Stevie Ray Vaughan Quotes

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Do the thing you love to do. Hank Williams died at the ripe old age of twentynine. Stevie Ray Vaughan at thirty-five. Jesus at thirtythree. Don’t think you’re special and the Lord’s gonna bless you with time.
Jill S. Alexander (Paradise)
You see, we are here, as far as I can tell, to help each other; our brothers, our sisters, our friends, our enemies. That is to help each other and not hurt each other.
Stevie Ray Vaughan
by refusing to repeat it, much to the despair of their record companies. Both wrote gorgeous sci-fi ballads blatantly inspired by 2001—“Space Oddity” and “After the Gold Rush.” Both did classic songs about imperialism that name-checked Marlon Brando—“China Girl” and “Pocahontas.” Both were prodigiously prolific even when they were trying to eat Peru through their nostrils. They were mutual fans, though they floundered when they tried to copy each other (Trans and Tin Machine). Both sang their fears of losing their youth when they were still basically kids; both aged mysteriously well. Neither ever did anything remotely sane. But there’s a key difference: Bowie liked working with smart people, whereas Young always liked working with . . . well, let’s go ahead and call them “not quite as smart as Neil Young” people. Young made his most famous music with two backing groups—the awesomely inept Crazy Horse and the expensively addled CSN—whose collective IQ barely leaves room temperature. He knows they’re not going to challenge him with ideas of their own, so he knows how to use them—brilliantly in the first case, lucratively in the second. But Bowie never made any of his memorable music that way—he always preferred collaborating with (and stealing from) artists who knew tricks he didn’t know, well educated in musical worlds where he was just a visitor. Just look at the guitarists he worked with: Carlos Alomar from James Brown’s band vs. Robert Fripp from King Crimson. Stevie Ray Vaughan from Texas vs. Mick Ronson from Hull. Adrian Belew from Kentucky vs. Earl Slick from Brooklyn. Nile Rodgers. Peter Frampton. Ricky Gardiner, who played all that fantastic fuzz guitar on Low (and who made the mistake of demanding a raise, which is why he dropped out of the story so fast). Together, Young and Bowie laid claim to a jilted generation left high and dry by the dashed hippie dreams. “The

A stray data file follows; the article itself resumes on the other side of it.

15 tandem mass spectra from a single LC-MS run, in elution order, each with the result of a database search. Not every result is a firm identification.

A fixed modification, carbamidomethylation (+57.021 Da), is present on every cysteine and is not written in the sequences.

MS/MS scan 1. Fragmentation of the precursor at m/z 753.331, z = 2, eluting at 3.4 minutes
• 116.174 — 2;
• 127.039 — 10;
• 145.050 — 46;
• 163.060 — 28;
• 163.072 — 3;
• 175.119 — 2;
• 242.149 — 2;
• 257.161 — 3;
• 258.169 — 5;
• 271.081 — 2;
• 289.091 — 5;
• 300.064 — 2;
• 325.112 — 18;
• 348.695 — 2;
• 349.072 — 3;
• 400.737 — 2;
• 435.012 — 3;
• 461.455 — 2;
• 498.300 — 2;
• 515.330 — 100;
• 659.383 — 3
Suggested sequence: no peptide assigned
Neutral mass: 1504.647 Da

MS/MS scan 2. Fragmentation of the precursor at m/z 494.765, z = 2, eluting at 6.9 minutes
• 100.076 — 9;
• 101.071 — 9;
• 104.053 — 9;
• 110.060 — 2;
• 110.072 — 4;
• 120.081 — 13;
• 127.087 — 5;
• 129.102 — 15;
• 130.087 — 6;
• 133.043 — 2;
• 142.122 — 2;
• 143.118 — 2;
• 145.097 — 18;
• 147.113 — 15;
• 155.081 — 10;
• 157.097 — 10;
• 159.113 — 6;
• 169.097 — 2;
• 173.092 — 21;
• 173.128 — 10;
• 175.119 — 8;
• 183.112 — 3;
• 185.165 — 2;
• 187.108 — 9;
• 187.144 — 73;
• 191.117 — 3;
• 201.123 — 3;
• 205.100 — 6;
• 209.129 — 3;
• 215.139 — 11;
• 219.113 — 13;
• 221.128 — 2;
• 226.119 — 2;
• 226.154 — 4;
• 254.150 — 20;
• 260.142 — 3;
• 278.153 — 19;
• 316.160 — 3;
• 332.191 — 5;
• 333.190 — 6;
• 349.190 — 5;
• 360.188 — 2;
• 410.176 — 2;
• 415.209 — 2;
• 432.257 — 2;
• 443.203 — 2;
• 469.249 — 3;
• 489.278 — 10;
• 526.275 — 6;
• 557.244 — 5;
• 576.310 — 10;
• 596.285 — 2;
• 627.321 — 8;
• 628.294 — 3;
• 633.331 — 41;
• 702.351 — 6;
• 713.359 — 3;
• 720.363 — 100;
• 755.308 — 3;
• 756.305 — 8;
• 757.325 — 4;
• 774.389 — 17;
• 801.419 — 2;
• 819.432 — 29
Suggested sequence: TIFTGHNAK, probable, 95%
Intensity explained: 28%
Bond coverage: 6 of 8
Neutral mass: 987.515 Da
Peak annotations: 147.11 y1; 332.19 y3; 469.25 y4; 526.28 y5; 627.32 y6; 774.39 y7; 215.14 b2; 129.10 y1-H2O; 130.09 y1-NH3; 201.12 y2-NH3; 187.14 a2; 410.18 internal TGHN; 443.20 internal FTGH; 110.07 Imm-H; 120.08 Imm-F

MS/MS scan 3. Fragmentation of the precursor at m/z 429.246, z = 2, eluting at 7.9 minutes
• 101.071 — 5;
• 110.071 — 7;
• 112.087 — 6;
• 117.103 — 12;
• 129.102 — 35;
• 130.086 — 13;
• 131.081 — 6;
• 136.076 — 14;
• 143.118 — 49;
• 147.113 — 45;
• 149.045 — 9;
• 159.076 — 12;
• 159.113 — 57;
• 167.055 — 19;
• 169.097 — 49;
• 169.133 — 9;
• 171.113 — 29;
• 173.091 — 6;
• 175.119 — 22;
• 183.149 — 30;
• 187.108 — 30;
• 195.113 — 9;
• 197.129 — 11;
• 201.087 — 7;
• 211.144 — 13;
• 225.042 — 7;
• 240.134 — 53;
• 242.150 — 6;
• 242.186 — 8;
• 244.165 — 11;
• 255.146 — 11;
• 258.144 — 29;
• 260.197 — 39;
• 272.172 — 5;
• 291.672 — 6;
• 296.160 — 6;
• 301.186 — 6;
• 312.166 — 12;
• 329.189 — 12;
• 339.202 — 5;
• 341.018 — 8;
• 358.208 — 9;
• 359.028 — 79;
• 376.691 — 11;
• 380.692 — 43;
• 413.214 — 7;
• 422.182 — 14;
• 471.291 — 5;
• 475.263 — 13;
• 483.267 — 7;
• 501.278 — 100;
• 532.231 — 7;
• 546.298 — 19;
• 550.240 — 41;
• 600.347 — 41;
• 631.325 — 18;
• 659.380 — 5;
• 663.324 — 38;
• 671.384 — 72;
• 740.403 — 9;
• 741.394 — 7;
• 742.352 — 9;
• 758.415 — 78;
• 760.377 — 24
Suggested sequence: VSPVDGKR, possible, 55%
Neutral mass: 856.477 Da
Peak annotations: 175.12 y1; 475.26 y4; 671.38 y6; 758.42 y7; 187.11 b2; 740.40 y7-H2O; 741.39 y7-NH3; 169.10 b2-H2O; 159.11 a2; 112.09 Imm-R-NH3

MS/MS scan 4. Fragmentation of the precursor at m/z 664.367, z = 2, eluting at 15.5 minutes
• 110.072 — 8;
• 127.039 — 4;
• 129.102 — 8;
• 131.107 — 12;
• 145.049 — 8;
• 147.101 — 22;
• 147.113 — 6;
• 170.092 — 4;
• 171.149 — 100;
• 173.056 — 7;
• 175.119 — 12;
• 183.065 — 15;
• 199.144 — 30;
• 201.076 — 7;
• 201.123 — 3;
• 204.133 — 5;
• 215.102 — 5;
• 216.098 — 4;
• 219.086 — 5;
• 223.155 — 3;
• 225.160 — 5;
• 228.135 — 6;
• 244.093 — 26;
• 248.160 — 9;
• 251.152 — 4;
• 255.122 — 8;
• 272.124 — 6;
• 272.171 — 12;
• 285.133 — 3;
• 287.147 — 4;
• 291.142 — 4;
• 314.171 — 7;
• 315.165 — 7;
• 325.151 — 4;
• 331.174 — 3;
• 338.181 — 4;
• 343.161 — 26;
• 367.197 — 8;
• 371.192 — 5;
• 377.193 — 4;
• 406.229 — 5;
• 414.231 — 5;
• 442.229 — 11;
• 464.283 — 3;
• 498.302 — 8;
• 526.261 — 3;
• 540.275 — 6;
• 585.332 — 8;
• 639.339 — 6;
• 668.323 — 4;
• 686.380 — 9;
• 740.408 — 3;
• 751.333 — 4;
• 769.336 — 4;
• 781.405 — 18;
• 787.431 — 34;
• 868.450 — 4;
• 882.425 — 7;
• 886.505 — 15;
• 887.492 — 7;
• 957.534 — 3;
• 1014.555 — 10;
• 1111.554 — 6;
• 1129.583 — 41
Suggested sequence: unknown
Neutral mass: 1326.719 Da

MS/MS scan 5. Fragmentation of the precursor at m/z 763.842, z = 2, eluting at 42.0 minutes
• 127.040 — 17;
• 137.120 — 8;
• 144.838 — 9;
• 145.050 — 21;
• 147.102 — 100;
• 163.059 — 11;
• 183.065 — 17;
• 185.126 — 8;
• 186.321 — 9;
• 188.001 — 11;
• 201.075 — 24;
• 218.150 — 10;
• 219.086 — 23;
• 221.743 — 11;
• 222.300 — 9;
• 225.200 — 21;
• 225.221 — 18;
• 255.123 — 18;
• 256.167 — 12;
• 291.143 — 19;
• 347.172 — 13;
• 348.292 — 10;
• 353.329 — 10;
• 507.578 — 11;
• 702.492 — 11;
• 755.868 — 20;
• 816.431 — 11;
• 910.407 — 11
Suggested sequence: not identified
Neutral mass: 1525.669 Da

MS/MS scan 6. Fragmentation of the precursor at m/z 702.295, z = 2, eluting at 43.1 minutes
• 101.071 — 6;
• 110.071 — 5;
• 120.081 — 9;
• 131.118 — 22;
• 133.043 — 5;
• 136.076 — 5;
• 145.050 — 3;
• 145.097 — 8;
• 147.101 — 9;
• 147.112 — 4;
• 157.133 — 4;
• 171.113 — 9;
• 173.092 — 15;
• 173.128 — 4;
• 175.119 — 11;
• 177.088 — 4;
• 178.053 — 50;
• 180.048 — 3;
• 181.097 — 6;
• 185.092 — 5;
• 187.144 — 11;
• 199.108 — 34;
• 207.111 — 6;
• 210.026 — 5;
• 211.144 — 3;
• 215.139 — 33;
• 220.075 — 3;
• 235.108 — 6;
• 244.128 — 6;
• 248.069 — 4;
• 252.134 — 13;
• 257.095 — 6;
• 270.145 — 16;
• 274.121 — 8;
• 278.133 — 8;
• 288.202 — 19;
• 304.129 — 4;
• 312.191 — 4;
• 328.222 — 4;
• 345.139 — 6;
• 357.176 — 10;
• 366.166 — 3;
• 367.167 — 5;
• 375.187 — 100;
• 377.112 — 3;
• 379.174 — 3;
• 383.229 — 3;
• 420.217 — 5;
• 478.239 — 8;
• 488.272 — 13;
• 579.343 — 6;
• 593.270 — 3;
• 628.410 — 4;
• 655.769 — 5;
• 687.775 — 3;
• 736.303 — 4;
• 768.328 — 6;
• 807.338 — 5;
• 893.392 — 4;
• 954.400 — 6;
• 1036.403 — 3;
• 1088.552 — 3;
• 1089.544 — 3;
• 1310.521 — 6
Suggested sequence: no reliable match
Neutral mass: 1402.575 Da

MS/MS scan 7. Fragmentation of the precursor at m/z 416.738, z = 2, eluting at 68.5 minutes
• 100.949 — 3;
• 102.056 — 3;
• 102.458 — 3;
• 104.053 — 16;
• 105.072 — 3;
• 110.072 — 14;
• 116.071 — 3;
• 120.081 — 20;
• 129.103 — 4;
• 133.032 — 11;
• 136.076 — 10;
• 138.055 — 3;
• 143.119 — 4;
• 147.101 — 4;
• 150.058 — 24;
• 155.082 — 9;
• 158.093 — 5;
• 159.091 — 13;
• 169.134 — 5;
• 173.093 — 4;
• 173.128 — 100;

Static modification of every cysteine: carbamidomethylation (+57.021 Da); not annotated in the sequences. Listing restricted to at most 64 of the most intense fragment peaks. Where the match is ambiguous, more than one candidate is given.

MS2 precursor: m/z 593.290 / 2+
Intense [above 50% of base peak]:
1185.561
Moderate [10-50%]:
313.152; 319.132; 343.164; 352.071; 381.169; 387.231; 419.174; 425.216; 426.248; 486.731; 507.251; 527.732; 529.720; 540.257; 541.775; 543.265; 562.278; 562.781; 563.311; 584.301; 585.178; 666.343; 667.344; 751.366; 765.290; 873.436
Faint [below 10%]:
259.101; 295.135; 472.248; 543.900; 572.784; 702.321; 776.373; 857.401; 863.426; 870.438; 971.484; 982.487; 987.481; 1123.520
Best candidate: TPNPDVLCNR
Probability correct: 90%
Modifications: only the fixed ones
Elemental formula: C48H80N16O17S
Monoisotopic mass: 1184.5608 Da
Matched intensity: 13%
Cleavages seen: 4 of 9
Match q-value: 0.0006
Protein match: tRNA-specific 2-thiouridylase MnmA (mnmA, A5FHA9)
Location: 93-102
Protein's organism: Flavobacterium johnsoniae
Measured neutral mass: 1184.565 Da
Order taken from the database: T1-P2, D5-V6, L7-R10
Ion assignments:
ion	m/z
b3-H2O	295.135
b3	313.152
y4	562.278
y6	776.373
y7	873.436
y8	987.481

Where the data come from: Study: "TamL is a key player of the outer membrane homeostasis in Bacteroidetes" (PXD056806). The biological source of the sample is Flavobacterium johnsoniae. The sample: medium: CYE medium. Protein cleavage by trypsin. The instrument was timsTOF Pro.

Rob Sheffield (On Bowie)
I've said that playing the blues is like having to be black twice. Stevie Ray Vaughan missed on both counts, but I never noticed.
B.B. King
Emma found Stevie Ray Vaughan's Tightrope on the Bluetooth from her phone and eased back for the drive. She loved those Texas blues Stevie Ray belted out. Fantastic guitar player. She had fallen in love with his music long after the singer's untimely death in a helicopter crash. What is it with musicians and aircraft? she thought.
Louis Tridico (The Magicians (The Emma Eaton series Book 4))